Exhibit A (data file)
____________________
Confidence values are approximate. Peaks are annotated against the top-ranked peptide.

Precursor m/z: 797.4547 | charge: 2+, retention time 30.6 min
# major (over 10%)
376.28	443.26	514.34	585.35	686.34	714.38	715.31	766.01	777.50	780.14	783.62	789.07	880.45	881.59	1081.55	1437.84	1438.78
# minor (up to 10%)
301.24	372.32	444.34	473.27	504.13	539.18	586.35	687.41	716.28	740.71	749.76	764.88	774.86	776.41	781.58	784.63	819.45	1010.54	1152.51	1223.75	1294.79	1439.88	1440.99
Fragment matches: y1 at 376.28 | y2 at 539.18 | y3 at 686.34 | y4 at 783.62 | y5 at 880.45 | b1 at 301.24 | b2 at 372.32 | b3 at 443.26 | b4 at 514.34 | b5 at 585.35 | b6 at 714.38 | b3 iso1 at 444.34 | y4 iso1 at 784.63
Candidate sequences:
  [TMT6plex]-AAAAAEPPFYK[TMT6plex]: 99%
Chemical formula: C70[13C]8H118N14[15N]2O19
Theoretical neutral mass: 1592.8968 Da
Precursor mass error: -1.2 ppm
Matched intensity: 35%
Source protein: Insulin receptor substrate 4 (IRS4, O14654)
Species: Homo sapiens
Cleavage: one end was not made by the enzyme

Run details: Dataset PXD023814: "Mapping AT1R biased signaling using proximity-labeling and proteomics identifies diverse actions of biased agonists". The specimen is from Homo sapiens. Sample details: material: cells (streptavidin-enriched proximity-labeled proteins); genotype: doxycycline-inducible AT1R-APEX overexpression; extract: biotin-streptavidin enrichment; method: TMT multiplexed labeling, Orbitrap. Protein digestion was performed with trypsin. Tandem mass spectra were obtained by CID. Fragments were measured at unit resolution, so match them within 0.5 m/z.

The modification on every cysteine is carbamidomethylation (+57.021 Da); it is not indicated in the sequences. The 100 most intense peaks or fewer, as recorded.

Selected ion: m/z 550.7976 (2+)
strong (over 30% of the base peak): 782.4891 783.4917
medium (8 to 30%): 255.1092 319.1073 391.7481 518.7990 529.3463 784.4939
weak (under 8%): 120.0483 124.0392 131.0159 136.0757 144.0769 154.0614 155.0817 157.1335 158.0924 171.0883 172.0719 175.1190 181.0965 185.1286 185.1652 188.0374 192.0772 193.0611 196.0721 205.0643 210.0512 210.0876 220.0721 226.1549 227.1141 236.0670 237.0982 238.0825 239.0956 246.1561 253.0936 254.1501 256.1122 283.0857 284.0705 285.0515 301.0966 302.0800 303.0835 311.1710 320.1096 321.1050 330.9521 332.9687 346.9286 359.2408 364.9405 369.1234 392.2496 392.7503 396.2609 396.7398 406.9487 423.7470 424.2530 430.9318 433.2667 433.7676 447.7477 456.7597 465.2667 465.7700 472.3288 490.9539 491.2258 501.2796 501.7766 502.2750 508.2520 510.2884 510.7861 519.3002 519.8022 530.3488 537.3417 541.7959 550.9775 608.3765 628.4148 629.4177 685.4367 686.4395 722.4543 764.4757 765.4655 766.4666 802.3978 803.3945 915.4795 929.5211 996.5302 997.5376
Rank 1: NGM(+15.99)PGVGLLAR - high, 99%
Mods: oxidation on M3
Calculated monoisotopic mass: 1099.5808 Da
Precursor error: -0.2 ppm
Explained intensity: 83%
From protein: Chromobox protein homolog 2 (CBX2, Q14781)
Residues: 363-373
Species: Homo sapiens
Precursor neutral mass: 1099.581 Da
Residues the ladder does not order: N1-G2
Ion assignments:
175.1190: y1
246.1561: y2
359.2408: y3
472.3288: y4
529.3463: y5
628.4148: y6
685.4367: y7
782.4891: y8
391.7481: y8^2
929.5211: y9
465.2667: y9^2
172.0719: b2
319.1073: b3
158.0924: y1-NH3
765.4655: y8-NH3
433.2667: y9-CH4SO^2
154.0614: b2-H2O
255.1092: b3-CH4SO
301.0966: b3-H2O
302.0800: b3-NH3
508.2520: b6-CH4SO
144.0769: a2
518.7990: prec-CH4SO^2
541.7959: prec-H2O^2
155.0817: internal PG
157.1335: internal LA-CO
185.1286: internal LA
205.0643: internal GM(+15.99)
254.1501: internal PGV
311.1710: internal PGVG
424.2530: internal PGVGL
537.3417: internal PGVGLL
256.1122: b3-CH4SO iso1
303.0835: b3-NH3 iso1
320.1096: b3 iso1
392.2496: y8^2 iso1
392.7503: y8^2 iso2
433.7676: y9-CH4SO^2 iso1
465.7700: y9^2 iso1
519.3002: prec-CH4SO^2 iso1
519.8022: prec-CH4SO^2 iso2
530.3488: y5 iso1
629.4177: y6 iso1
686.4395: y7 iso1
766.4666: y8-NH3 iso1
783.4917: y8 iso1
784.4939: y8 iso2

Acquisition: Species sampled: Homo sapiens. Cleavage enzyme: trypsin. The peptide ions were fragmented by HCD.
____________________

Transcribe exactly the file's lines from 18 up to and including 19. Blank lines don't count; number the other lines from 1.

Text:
The modification on every cysteine is carbamidomethylation (+57.021 Da); it is not indicated in the sequences. The 100 most intense peaks or fewer, as recorded.

Selected ion: m/z 550.7976 (2+)